Plant Milk Armageddon?

Is this the end of the world as we know it?

Covid is bad enough but is now a new threat on the horizon? Plant milks destroying the environment. This frothy white menace apparently means we need to cut down trees to plant soya bean to produce soya milk. Thinking they are saving the environment they are actually doing the opposite.

I often hear the argument that vegans eat a lot of soya beans therefore they are contributing to the destruction of the Amazon rainforest. They say that soya milk in particular is a major cause of deforestation. Also that guzzling almond milk is killing bees in California. So does it follow that being vegan or choosing plant milks is not so good for the environment after all ?

In the case of soya this is only a 1% truth because of the 80 : 20 rule. A bit like Murphy’s law – if something can go wrong it will do.

Most things fit into the 80:20 rule. Like 20% of people have 80% of the world’s wealth. 80% of talking is done by 20% of the people. My wife eats 80% of our chocolate.

The truth is that there is one things that accounts for the majority of soya consumption and that is as animal feed. Also the fact that forests are cleared to create pasture for cattle. In fact there is a link between the two, land is cleared for cattle then used to grow soya beans. Soya helps improve the soil, which then is used back as pasture again.

Most of the remaining clearance is to make soya oil which goes into all sorts of food products that are eaten by everyone and not just vegans. Only about 6% of soya is used directly for human consumption. Most soya goes into all sorts of processed foods… which again are eaten by everyone.

That’s why the point about vegans’ soya consumption destroying the rainforests is only 1% true. Only a small percentage is going to make soya milk, so increasing it will only make a small difference.

When you analyse soya milk you will find that it contains soya as you would expect. But this doesn’t mean that most soya on a global scale is going into soya milk. Like porridge has oats in it or muesli contains some raisins.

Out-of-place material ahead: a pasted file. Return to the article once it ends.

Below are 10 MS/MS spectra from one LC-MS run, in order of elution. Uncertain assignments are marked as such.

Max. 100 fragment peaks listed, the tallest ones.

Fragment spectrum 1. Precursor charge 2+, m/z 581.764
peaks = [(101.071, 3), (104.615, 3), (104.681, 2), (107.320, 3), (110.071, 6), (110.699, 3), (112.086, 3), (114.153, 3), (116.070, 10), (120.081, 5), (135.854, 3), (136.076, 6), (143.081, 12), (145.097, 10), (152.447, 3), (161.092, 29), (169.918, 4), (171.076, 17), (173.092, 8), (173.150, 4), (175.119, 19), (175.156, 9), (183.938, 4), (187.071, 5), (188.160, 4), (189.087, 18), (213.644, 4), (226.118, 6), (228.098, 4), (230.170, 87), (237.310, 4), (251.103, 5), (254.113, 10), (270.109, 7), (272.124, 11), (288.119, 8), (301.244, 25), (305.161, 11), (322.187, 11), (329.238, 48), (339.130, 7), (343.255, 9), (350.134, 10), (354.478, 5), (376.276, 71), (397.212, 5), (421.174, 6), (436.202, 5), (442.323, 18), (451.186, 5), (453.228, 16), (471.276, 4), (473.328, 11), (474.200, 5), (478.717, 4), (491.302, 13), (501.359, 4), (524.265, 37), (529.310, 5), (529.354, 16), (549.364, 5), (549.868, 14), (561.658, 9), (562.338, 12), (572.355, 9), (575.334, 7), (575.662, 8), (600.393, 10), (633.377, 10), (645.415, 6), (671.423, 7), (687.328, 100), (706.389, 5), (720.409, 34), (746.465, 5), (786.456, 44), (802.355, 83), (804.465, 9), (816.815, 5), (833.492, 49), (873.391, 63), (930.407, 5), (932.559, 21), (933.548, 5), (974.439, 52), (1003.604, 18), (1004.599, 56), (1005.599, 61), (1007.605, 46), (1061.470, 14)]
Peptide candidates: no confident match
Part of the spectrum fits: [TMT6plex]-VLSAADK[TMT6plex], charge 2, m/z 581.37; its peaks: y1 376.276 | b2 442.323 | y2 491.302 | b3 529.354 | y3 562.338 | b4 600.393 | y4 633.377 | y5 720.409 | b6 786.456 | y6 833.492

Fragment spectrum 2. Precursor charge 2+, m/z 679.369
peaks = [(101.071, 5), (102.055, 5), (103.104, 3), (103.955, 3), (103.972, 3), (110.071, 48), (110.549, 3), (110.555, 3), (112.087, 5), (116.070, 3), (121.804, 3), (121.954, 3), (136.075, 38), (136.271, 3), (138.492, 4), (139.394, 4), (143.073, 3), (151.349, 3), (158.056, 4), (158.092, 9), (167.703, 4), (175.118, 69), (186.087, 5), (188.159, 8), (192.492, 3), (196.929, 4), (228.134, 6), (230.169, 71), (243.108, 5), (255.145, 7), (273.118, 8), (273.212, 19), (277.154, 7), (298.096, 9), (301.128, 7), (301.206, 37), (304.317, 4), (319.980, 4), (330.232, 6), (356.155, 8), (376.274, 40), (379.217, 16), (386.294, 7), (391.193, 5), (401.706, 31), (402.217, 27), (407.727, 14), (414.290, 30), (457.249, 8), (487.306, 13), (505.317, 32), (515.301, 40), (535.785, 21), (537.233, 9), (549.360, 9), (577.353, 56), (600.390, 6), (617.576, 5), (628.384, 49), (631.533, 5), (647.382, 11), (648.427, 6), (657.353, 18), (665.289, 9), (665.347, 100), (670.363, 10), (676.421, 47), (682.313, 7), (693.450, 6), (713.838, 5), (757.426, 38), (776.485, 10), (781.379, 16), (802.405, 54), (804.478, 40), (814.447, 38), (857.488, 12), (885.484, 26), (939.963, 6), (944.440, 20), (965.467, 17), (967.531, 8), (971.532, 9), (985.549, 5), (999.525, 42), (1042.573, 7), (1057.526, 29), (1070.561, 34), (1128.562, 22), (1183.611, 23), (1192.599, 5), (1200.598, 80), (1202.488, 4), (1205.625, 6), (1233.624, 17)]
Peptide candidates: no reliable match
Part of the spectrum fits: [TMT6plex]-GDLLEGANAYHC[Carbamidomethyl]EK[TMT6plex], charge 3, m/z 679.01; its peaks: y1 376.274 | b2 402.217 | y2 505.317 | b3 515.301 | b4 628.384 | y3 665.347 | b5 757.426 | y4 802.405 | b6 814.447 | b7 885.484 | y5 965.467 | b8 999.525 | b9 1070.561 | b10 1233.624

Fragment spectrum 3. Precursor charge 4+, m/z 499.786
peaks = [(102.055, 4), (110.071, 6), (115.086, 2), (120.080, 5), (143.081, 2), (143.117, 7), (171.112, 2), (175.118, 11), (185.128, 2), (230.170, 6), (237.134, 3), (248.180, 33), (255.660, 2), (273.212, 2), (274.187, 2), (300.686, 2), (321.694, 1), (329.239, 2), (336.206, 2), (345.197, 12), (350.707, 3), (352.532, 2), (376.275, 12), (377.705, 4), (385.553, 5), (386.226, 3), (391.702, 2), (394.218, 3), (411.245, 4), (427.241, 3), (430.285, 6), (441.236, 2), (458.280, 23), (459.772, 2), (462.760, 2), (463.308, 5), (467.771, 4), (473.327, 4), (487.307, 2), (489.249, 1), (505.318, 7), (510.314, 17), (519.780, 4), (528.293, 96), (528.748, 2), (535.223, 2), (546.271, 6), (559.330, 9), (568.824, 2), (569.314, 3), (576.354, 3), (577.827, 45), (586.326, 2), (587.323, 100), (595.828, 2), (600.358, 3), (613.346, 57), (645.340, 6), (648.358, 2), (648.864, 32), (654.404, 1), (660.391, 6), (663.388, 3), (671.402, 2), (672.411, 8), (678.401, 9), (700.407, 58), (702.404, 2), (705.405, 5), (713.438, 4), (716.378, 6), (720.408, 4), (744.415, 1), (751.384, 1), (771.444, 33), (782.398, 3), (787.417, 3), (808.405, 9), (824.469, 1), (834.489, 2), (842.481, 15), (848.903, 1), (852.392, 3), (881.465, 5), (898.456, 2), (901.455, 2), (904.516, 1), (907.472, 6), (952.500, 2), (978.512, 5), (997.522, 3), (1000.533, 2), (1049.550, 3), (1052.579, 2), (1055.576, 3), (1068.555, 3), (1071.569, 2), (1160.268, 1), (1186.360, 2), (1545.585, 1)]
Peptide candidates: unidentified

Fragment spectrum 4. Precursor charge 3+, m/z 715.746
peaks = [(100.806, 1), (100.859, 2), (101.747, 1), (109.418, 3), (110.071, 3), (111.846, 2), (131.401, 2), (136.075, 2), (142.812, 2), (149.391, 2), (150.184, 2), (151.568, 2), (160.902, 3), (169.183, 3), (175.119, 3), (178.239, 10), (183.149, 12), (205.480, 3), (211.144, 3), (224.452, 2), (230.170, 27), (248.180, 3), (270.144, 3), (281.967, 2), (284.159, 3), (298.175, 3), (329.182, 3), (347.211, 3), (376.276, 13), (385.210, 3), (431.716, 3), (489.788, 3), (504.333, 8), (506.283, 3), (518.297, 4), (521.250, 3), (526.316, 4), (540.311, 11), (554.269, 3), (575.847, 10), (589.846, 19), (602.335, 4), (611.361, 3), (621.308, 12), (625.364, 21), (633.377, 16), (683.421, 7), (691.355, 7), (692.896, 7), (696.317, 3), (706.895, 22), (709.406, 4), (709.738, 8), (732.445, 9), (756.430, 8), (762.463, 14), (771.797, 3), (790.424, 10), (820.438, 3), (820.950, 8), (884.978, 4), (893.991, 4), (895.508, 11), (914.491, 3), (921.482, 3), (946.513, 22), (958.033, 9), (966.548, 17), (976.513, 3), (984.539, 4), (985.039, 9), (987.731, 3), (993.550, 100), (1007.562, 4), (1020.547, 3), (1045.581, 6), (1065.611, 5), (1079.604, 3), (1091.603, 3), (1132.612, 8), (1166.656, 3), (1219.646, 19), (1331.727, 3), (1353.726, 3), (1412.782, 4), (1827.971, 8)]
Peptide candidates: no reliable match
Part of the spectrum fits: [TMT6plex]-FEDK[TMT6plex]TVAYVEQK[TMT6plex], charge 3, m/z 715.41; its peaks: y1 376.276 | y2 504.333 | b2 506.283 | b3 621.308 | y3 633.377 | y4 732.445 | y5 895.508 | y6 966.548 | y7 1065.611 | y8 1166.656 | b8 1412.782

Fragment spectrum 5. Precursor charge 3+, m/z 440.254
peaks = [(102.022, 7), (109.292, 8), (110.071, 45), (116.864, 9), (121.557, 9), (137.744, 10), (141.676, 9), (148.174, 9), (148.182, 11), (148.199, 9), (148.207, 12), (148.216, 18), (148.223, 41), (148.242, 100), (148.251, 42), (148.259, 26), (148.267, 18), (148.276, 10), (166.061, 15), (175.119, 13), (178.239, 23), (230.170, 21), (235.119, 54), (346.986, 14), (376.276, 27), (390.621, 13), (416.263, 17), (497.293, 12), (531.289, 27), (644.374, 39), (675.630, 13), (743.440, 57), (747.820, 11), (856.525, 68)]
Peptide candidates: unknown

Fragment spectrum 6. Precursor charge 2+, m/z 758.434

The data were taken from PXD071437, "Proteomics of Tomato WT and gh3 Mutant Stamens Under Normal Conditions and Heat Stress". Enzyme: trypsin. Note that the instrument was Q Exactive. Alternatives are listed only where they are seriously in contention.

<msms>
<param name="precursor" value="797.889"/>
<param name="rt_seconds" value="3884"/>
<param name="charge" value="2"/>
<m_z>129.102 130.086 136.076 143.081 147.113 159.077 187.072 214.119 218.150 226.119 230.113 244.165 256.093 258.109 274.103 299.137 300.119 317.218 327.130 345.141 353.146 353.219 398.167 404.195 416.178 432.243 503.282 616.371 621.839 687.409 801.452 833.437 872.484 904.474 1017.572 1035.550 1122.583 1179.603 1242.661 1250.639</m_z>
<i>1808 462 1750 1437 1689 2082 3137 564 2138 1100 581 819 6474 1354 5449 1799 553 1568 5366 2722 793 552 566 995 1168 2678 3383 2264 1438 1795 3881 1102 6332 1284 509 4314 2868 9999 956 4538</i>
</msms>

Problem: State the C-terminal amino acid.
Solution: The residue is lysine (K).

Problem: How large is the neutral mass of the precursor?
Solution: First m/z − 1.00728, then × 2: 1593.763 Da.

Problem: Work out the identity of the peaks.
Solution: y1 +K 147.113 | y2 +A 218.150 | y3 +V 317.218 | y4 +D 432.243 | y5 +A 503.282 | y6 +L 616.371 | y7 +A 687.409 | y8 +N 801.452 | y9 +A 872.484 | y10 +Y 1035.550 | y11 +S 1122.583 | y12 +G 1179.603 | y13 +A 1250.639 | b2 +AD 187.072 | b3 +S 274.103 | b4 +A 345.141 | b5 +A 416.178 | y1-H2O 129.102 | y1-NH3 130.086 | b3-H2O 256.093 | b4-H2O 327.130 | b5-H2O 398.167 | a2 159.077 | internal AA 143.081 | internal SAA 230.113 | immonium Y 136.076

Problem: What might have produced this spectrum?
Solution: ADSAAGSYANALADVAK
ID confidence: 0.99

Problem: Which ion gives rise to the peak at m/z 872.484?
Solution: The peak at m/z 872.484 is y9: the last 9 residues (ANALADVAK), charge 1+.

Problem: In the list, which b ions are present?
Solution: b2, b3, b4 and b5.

If cows are grass-fed, naturally it means they eat less soya. But a lot of cows aren’t grass-fed. To put on a kilo of weight they need to eat (on average) a lot of soya. The world’s 24 billion chickens eat 2kg of soya for every 1 kg increase in weight.

Pigs eat a lot more soya than even the most ardent vegan and there are a lot more of them. There are 10 times more pigs than vegans and they eat a lot more soya than even the thirstiest soya milk drinker can consume.

What about the bees in California?

It is true that a lot of the bees taken to fertilise the almond groves are starving and dying. But this is not an inevitable result of producing almond milk. Modern orchards are like deserts apart from the almond trees. Nothing else is growing there – only the crop trees. Almond trees don’t produce much pollen and it has always been the case that bees don’t produce honey when they are on the almond job. However they don’t need to starve if there are a few other plants around to top up on.  It’s like dessert for them and just fills them up a bit. Bees only starve on the monoculture farms where there are no other flowers around. So using organic almonds is a good start as there will be other plants for the bees to forage from.

So you don’t need to stop drinking soya milk and organic almond milk is better for hungry bees. But if you do want to save the forest the best thing you can do is go more plant-based.

Livestock don’t just eat soya, they also eat corn, wheat and other crops that we could eat ourselves. So much so, that it has been calculated that 80% of the world’s agricultural land is committed to producing animal products, yet only provides 18% of the calories we eat. The remaining 20% of land provides 80% of our food. Another example of the 80/20 principle.

It has been calculated that if most of us went mainly plant-based (even if not completely vegan) we would only need one quarter of the agricultural land we have at present.

This would not only save the rain forest but help all forests. It would even allow the planting of lots of new trees and other opportunities to re-wild and conserve. It would also save the oceans, as a lot of the non-economic catch from the oceans goes into animal feed.

So in summary, eating plant-based and vegan food is good for the planet afterall. Hurray!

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